Visitors pay their respects at Flight 93 memorial
Some of the writing in the guestbook is elegant script, some a labored scrawl. The notes are from Maine, Michigan, South Carolina, Idaho, Florida and many states in between. All of them were written in the past 24 hours.
In this quiet, remote part of western Pennsylvania, people from all over the country came to pay their respects to the passengers and crew of United Flight 93, which crashed into a desolate field nearly 10 years ago.
Family members of those who died on Flight 93 shed tears Friday, but they also celebrated the spirit of the crash site’s guestbook — a rare feeling that people from vastly different walks of life had come together.
“I don’t focus on what happened. You can’t change that,” said Lorne Lyles, whose wife, CeeCee Ross Lyles, had been working as a United Airlines flight attendant for only nine months on that September morning in 2001.
“Coming here is more of a celebratory thing. She’s been memorialized,” Lyles said. “Just to see the outpouring from all over the world is touching. You really do have some caring people in the world.”
That’s not how things usually go at his job as a police officer near Tampa, Fla.
“I don’t see too many caring people,” Lyles said. “But this memorial is truly dear to my heart. That’s what I’m more focused on.”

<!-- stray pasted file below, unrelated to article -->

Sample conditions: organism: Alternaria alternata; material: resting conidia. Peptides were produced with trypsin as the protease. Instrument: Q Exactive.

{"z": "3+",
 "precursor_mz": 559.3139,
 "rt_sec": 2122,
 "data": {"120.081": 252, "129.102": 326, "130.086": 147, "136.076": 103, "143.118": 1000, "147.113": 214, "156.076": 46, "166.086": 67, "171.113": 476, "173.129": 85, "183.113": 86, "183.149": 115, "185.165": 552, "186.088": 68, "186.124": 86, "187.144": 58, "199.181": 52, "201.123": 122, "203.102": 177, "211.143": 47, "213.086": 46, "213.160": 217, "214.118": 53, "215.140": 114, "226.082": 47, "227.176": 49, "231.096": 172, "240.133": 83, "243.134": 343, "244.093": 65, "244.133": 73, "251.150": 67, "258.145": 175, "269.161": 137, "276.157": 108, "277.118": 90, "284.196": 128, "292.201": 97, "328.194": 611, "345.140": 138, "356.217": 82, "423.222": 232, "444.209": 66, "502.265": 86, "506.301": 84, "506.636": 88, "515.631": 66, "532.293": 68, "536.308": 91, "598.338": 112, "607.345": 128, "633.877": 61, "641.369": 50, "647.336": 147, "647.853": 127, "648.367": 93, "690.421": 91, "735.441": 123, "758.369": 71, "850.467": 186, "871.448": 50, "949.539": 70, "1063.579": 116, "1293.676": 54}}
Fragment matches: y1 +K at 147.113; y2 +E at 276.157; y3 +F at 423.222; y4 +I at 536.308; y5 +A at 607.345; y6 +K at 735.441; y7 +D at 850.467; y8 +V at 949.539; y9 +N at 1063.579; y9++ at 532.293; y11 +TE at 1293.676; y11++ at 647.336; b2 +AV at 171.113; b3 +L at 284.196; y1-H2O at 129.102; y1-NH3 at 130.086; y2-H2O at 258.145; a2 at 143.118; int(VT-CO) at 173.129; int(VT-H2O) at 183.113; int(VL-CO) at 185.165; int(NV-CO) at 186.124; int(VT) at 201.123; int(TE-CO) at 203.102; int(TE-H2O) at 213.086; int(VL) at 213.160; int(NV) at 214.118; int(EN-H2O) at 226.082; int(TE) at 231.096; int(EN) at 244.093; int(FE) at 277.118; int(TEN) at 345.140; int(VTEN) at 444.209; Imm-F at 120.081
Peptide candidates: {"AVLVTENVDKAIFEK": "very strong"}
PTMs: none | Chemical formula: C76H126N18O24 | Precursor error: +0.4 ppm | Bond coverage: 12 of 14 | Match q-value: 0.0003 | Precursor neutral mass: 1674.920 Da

He paused and looked around the small room that has served as a temporary gathering place for visitors. The room has some of the tributes that have been left behind in honor of the passengers and crew who forced the four terrorists to crash the plane before it could hit a target in Washington, likely the Capitol or the White House.
There’s a birdhouse with a hand-painted condolence. A note written in Japanese. A patch from the C-5 Night- riders Special Operations group. An inscribed softball.
Secretary of the Interior Ken Salazar spoke at the site Friday, a day ahead of the planned dedication of the first phase of the Flight 93 National Memorial. He noted that for all the progress on the memorial, there’s still work to be done.
Public and private donors have contributed $52 million, but $10 million more is needed to build a true visitors center and to finish landscaping, Salazar said.